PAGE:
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Biotech companies are some of the most exciting investments out there, and at the same time most risky, particularly in the early days when expectations are high and delivery is not commensurate.

But if they survive the early boom and bust and make it to the point of having a viable commercial product in their hands, as does Manchester-based diagnostics firm Genedrive (LSE: GDR), then they merit more long term interest from investors.

The Mancunian firm made it onto the investors’ radar earlier this month after it said that it had completed a pilot manufacturing run for a COVID 19 testing kit and was three weeks away from being ready to offer it in the UK. The kit would be manufactured by partner Cyvitia, formerly GE Healthcare Life Sciences. Genedrive shares went from trading in a narrow channel between 9 and 21 for almost a whole year to jumping up to 220 in the space of days after the announcement.

In terms of share prices Genedrive didn’t have a particularly good run coming into 2020. Its shares plunged from a peak of 582 in 2013 to a low of 9 in 2019 as heavy R&D spending resulted in a pre-tax loss of £1.7 million. The early days of grant income were slow to give way to commercial income but the news flow over the last month shows that the company’s work over the last 13 years is beginning to come good.

In peacetime, that is, pre-COVID 19, the diagnostics Genedrive developed a small portable device the size of an iPad that made it possible to do tests for pathogens and certain genetic mutations on site rather than having to send samples to labs.

Genedrive’s contract with the US Department of Defense for testing for pathogens either in the air or in blood samples has been renewed; it also provides testing in Africa where the distance from a lab is frequently an issue and has developed a test for a genetic mutation in newborns who may lose their hearing if given antibiotics.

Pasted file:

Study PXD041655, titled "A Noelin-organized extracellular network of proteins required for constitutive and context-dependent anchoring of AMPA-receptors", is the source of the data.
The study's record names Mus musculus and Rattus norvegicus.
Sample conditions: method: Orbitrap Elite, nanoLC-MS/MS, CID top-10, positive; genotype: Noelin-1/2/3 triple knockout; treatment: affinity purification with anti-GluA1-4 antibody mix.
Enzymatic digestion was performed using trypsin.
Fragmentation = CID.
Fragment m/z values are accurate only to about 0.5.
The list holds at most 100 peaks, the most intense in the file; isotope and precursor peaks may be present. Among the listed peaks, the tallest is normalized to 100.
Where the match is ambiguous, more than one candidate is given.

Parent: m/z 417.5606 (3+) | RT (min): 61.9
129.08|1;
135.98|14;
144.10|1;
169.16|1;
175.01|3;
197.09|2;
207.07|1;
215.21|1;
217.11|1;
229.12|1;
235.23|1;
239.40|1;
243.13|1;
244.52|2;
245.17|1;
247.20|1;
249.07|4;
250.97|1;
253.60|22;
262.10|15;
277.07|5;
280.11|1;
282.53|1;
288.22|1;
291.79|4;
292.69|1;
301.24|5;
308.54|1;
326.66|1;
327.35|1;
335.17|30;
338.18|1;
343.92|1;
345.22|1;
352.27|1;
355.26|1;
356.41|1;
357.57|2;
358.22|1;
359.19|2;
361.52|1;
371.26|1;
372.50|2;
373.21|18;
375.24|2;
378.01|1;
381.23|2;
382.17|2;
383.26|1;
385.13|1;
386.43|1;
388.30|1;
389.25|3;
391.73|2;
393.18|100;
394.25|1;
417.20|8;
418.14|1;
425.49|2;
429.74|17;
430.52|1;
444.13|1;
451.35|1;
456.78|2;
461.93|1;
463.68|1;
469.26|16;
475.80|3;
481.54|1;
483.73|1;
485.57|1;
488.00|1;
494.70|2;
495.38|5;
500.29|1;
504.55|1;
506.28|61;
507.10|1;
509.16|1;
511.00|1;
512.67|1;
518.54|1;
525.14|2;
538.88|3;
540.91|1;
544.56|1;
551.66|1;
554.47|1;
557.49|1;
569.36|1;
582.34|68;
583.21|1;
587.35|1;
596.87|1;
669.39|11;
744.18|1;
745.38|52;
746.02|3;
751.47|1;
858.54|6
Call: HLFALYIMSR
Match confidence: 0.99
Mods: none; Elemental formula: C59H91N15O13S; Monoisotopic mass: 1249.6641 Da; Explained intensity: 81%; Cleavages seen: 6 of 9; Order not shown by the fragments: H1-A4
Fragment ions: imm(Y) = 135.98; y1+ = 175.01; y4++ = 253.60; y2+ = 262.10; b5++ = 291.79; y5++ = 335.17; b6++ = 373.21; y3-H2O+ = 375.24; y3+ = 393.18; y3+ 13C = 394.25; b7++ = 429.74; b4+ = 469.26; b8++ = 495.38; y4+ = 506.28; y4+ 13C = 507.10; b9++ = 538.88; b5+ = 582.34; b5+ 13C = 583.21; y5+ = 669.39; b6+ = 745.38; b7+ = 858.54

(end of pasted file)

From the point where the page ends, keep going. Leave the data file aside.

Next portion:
The diagnostics firm was given a nod of recognition from the World Health Organisation at the beginning of May when the WHO included the Genedrive testing kit for hepatitis C in the list of those prequalified for in vitro diagnostics and allowed it to participate in the procurement processes of UN agencies.

Genedrive about to start supplying COVID tests

The test Genedrive is about to start supplying will still require sending test samples be sent to laboratories but the firm’s technology will allow for the samples to be analysed by platforms produced by different manufactures such as Roche (SWX: RO) and or ABI (Thermo Fisher).

While this is not much different from other test providers working with the NHS it does add to the numbers currently needed to carry out a sufficiently largeamount of testing across the country.

Further down the road, and the company has not given a time frame yet, Genedrive plans to adopt the process so that its portable machines can be used to allow immediate testing on site. Looking at the broader picture, although the UK is only days away from starting to loosen its lockdown, the latest figures of over 6,000 of new COVID cases per day and more than 600 deaths per day show that it is far too early to start relaxing.

For the rest of the year COVID will play a role in how industries and businesses go back to work and end up working more longer term, with scars particularly deeply felt by the travel, hospitality and entertainment sectors.

For Genedrive this means that its technology could be offered not only to the NHS but potentially also to businesses and industries, or alternatively, outside of the UK. This time the rally in Genedrive’s shares is likely to be supported by a much more solid offering in terms of products and ensure that it has legs.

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Please note this article does not constitute investment advice. Investors are encouraged to do their own research beforehand or consult a professional advisor.

Vanya Dragomanovic

Vanya Dragomanovic

Vanya is an award-winning financial journalist who has worked in both television and newswires. She spent over 10 years at Dow Jones covering commodity markets, including metals, coffee, cocoa and oil. She also reported from the floor of the London Metals Exchange, and appeared on CNBC to discuss international metals markets. Since then she has written for several leading financial publications, including serving as commodities editor for FTSE Global Markets.

Vanya continues to cover international commodities markets globally, specialising in particular on metals and alternative energy. She is also the author of a book on CFD trading.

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